Arkansas City Traveler, Wednesday, December 26, 1883.

Wellington has an immense skating rink.


Arkansas City Traveler, February 13, 1884.

The amicable relations between the clerical and secular strata of Caldwell’s society are “too excessively beyond.” The skating rink closes its seductive doors while the meek and lowly indulge in a harmless church social, after which may be heard the sound of revelry by night. And then on Saturday afternoons, with one accord, “the rude forefathers of the hamlet” wend their way to the race track to enjoy the test of speed of the festive bronco and winsome cow pony. Such pictures of rural felicity are inspiring and “implore the passing tribute of a sigh.”

Arkansas City Republican, May 10, 1884.

A stock company composed of citizens of this city was formed this week, and they have purchased a lot and will begin next Monday to erect a building for a skating rink to be known as the Arkansas City skating rink. The building is to be 36 x 100 feet, and will be situated on south Summit street, adjoining Glotfelter’s implement house. The company is composed of our best citizens and the rink will be carried on in a first-class manner in every respect.


Arkansas City Republican, May 17, 1884.

The work on the skating rink was begun this week, and will be pushed as rapidly as possible. The building will be 48 x 100 instead of 36 x 100 as reported last week, and will be longer than any now in the state. This is according to the spirit of our businessmen. The most of the business buildings now being erected exceed in dimensions those of our neigh-boring cities.

Arkansas City Traveler, May 28, 1884.

A skating rink will soon be one of the attractions of the city.

Arkansas City Traveler, May 28, 1884.

The Ladies’ Aid society of the M. E. Church will give an ice cream and strawberry festival Tuesday, June 3, which is expected to be held in the skating rink. A cordial invitation extended to all.

Arkansas City Republican, May 31, 1884.

The M. E. Services at the rink last Sunday evening were quite largely attended, and the pastor, Rev. Phillips, delivered an able and interesting sermon.


Arkansas City Republican, June 7, 1884.

The new rink of this city will be completed in about a week or ten days. It will be opened by Mr. L. Woodcock, Miss Geneva Chambers, and little Bessie Chambers, champion roller skaters; also Mr. Charles Woodman and Master George Israel, champion bicycle riders of the state. It will be opened in grand style and the gentlemanly managers will do all in their power to make it pleasant for all present. The following rules and regulations will be adopted and enforced.

On entering the rink gentlemen will please remove their hats.

The use of tobacco in the rink is strictly forbidden.

Spitting or throwing any substance upon the floor is dangerous, and will not be permitted.

No person without skates will be allowed on the skating surface.

Not more than two should skate abreast.

Skaters must observe a uniform direction, keeping to the right.

All persons who stop skating before the rink closes will return skates at once to the skate room, and none will be allowed to let other parties use their skates.

Pushing, tripping, racing, tagging, or taking hold of others’ garments, or any rude and dangerous actions, are strictly forbidden.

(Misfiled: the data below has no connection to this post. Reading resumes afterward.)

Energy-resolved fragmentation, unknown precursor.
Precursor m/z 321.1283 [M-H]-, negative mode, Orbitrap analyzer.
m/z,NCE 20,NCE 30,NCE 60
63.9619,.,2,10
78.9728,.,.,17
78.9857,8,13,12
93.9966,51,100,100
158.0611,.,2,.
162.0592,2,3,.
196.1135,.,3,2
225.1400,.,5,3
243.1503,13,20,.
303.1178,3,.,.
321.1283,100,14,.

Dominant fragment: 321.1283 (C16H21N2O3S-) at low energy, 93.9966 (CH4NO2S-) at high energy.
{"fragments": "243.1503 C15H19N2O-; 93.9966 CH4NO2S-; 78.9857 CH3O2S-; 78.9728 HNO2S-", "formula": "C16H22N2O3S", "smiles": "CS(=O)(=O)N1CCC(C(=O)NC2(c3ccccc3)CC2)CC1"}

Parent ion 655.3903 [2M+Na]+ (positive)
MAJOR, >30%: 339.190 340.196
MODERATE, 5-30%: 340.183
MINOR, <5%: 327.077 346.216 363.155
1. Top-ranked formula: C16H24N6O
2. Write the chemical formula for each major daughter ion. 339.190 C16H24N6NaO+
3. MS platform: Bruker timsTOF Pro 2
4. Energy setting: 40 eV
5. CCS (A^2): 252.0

When a march is announced, gentlemen will select lady partners and follow the leader.

THE BELL. The ringing of the bell is to call your attention. More than one ringing is for the skaters to retire from the floor, which should be done at once, and all should keep quiet.

Shouting, whistling, and other rude and boisterous demonstrations are not allowed within, and should be avoided on the streets while going or returning from assemblies, by all who wish to maintain the good name of the institution.

When the time for closing is announced, all skaters will please buckle their skates together, and return them to the skate room.

A cheerful compliance with the above, and a careful regard for the comforts and enjoyment of others is respectfully requested.

Arkansas City Traveler, June 11, 1884.

The Methodist folks cleared a neat sum by their festival at the skating rink last Friday night.

Arkansas City Traveler, June 11, 1884.

A hard maple floor is being put down in the skating rink at the south end of Summit street, making one of the finest places of the kind in the state. Some noted roller skaters will be here on the opening night. There will be fun there this summer—for the lookers on.

Arkansas City Traveler, June 11, 1884.

The commencement exercises at the opera house last Monday night were interesting to the large audience and very creditable to the pupils and principal. A most pleasing feature of the entertainment was the excellent music furnished by the school club. Many of the young people were greeted by a shower of bouquets from their friends, upon the completion of their essays. The final entertainment given by the school children was the festival last night at the skating rink, which was generally attended and was a success, socially and financially.

Arkansas City Republican, June 14, 1884.

Mr. Braggins gave the front of the skating rink a fine new sign this week.

Arkansas City Republican, June 14, 1884.

The Methodist festival and social given at the skating rink netted over $50. It was a very agreeable time for those who had the pleasure of attending.

Arkansas City Republican, June 14, 1884.

                                                            School Festival.